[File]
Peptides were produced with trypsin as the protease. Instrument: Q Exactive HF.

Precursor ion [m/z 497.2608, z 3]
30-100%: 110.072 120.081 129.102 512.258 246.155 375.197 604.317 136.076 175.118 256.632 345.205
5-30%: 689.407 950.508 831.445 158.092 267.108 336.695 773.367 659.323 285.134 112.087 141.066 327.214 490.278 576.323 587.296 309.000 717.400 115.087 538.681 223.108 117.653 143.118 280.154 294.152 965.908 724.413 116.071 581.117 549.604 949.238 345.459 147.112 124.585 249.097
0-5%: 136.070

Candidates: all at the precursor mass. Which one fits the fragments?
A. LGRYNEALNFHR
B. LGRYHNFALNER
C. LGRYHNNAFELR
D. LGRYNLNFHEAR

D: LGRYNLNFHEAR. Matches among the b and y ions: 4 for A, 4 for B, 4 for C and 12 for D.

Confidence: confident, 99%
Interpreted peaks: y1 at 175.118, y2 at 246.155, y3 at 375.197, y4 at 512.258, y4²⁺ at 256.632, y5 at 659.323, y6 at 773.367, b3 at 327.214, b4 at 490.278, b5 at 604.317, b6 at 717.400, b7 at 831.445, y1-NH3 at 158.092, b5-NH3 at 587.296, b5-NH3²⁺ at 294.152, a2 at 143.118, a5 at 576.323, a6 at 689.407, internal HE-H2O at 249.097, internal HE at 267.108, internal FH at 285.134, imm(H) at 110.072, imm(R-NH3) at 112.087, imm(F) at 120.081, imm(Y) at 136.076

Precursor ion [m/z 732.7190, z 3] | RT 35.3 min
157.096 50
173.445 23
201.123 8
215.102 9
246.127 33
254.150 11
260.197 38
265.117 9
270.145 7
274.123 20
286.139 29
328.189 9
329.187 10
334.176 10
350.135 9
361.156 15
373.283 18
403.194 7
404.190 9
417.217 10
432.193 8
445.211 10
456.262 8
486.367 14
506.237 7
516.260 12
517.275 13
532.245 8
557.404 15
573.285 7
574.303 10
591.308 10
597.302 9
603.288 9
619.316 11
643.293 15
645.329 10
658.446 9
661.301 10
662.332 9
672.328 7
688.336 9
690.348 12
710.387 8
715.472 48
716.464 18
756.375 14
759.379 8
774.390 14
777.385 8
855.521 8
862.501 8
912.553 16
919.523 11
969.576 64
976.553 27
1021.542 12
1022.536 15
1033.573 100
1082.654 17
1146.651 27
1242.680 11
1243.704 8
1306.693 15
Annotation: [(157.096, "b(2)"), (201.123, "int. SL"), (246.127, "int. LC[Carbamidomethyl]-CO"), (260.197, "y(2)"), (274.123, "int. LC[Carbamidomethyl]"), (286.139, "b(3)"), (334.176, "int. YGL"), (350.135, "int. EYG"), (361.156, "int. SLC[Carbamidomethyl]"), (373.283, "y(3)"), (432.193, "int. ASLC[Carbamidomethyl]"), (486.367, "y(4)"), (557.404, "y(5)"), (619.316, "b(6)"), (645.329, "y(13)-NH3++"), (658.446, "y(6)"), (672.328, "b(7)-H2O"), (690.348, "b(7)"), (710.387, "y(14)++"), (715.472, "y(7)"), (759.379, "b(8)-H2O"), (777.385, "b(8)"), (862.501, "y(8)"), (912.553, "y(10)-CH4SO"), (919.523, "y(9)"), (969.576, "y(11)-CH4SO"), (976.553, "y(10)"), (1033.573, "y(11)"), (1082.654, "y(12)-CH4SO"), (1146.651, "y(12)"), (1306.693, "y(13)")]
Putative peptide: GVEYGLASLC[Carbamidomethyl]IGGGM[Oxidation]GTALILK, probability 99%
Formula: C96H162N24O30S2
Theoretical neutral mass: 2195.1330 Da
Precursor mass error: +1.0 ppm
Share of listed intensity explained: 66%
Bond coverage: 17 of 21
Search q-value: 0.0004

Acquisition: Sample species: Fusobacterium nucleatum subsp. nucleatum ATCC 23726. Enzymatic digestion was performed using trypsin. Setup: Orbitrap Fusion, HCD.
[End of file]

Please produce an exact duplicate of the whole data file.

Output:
Peptides were produced with trypsin as the protease. Instrument: Q Exactive HF.

Precursor ion [m/z 497.2608, z 3]
30-100%: 110.072 120.081 129.102 512.258 246.155 375.197 604.317 136.076 175.118 256.632 345.205
5-30%: 689.407 950.508 831.445 158.092 267.108 336.695 773.367 659.323 285.134 112.087 141.066 327.214 490.278 576.323 587.296 309.000 717.400 115.087 538.681 223.108 117.653 143.118 280.154 294.152 965.908 724.413 116.071 581.117 549.604 949.238 345.459 147.112 124.585 249.097
0-5%: 136.070

Candidates: all at the precursor mass. Which one fits the fragments?
A. LGRYNEALNFHR
B. LGRYHNFALNER
C. LGRYHNNAFELR
D. LGRYNLNFHEAR

D: LGRYNLNFHEAR. Matches among the b and y ions: 4 for A, 4 for B, 4 for C and 12 for D.

Confidence: confident, 99%
Interpreted peaks: y1 at 175.118, y2 at 246.155, y3 at 375.197, y4 at 512.258, y4²⁺ at 256.632, y5 at 659.323, y6 at 773.367, b3 at 327.214, b4 at 490.278, b5 at 604.317, b6 at 717.400, b7 at 831.445, y1-NH3 at 158.092, b5-NH3 at 587.296, b5-NH3²⁺ at 294.152, a2 at 143.118, a5 at 576.323, a6 at 689.407, internal HE-H2O at 249.097, internal HE at 267.108, internal FH at 285.134, imm(H) at 110.072, imm(R-NH3) at 112.087, imm(F) at 120.081, imm(Y) at 136.076

Precursor ion [m/z 732.7190, z 3] | RT 35.3 min
157.096 50
173.445 23
201.123 8
215.102 9
246.127 33
254.150 11
260.197 38
265.117 9
270.145 7
274.123 20
286.139 29
328.189 9
329.187 10
334.176 10
350.135 9
361.156 15
373.283 18
403.194 7
404.190 9
417.217 10
432.193 8
445.211 10
456.262 8
486.367 14
506.237 7
516.260 12
517.275 13
532.245 8
557.404 15
573.285 7
574.303 10
591.308 10
597.302 9
603.288 9
619.316 11
643.293 15
645.329 10
658.446 9
661.301 10
662.332 9
672.328 7
688.336 9
690.348 12
710.387 8
715.472 48
716.464 18
756.375 14
759.379 8
774.390 14
777.385 8
855.521 8
862.501 8
912.553 16
919.523 11
969.576 64
976.553 27
1021.542 12
1022.536 15
1033.573 100
1082.654 17
1146.651 27
1242.680 11
1243.704 8
1306.693 15
Annotation: [(157.096, "b(2)"), (201.123, "int. SL"), (246.127, "int. LC[Carbamidomethyl]-CO"), (260.197, "y(2)"), (274.123, "int. LC[Carbamidomethyl]"), (286.139, "b(3)"), (334.176, "int. YGL"), (350.135, "int. EYG"), (361.156, "int. SLC[Carbamidomethyl]"), (373.283, "y(3)"), (432.193, "int. ASLC[Carbamidomethyl]"), (486.367, "y(4)"), (557.404, "y(5)"), (619.316, "b(6)"), (645.329, "y(13)-NH3++"), (658.446, "y(6)"), (672.328, "b(7)-H2O"), (690.348, "b(7)"), (710.387, "y(14)++"), (715.472, "y(7)"), (759.379, "b(8)-H2O"), (777.385, "b(8)"), (862.501, "y(8)"), (912.553, "y(10)-CH4SO"), (919.523, "y(9)"), (969.576, "y(11)-CH4SO"), (976.553, "y(10)"), (1033.573, "y(11)"), (1082.654, "y(12)-CH4SO"), (1146.651, "y(12)"), (1306.693, "y(13)")]
Putative peptide: GVEYGLASLC[Carbamidomethyl]IGGGM[Oxidation]GTALILK, probability 99%
Formula: C96H162N24O30S2
Theoretical neutral mass: 2195.1330 Da
Precursor mass error: +1.0 ppm
Share of listed intensity explained: 66%
Bond coverage: 17 of 21
Search q-value: 0.0004

Acquisition: Sample species: Fusobacterium nucleatum subsp. nucleatum ATCC 23726. Enzymatic digestion was performed using trypsin. Setup: Orbitrap Fusion, HCD.